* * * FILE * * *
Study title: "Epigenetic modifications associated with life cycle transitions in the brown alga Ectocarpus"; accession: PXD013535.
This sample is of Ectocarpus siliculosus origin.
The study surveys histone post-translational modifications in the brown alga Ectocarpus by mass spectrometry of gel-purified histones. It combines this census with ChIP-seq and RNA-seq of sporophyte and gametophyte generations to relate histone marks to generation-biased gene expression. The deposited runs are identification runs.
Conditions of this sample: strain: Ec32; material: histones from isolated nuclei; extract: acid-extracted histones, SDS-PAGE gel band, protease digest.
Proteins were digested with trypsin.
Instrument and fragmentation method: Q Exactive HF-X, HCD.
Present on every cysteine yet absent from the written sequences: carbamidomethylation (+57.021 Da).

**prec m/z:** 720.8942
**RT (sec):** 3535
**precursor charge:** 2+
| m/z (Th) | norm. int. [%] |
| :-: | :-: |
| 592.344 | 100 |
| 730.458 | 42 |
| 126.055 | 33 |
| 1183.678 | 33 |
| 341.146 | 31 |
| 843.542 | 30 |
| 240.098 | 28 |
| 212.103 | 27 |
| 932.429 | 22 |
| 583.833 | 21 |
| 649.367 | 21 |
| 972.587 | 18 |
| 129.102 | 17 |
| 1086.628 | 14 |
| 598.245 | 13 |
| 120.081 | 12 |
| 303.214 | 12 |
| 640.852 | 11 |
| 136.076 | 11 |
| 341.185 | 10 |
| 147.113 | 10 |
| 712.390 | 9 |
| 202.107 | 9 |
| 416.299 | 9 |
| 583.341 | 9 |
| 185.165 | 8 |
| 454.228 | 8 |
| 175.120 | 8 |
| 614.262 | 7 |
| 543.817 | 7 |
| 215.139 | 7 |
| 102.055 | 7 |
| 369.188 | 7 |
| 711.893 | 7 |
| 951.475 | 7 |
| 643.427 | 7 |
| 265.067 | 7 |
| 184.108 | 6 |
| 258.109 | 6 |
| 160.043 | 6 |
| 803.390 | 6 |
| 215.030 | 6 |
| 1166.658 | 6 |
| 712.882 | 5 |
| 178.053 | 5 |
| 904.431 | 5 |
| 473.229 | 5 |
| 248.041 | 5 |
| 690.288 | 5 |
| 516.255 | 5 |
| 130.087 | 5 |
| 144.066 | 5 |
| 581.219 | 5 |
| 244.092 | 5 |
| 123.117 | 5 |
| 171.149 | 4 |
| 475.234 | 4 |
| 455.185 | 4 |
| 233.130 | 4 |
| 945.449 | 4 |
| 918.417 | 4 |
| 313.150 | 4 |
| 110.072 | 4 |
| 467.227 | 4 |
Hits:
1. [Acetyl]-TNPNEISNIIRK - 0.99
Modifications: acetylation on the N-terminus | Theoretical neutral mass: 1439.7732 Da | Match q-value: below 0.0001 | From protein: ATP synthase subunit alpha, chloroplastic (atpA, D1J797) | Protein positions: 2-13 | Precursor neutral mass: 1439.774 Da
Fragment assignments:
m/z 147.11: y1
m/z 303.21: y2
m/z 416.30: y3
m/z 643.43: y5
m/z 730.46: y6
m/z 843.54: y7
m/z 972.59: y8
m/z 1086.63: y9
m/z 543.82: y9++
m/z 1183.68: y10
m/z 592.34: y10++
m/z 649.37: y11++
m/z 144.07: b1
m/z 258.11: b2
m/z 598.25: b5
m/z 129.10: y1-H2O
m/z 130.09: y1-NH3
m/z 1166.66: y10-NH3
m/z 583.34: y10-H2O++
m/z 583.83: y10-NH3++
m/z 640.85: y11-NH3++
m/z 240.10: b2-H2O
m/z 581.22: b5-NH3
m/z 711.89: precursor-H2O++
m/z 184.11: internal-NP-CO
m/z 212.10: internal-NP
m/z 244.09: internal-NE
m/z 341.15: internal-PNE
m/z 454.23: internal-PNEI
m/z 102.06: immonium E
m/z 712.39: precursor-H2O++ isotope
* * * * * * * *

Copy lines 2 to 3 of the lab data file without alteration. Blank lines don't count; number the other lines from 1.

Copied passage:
This sample is of Ectocarpus siliculosus origin.
The study surveys histone post-translational modifications in the brown alga Ectocarpus by mass spectrometry of gel-purified histones. It combines this census with ChIP-seq and RNA-seq of sporophyte and gametophyte generations to relate histone marks to generation-biased gene expression. The deposited runs are identification runs.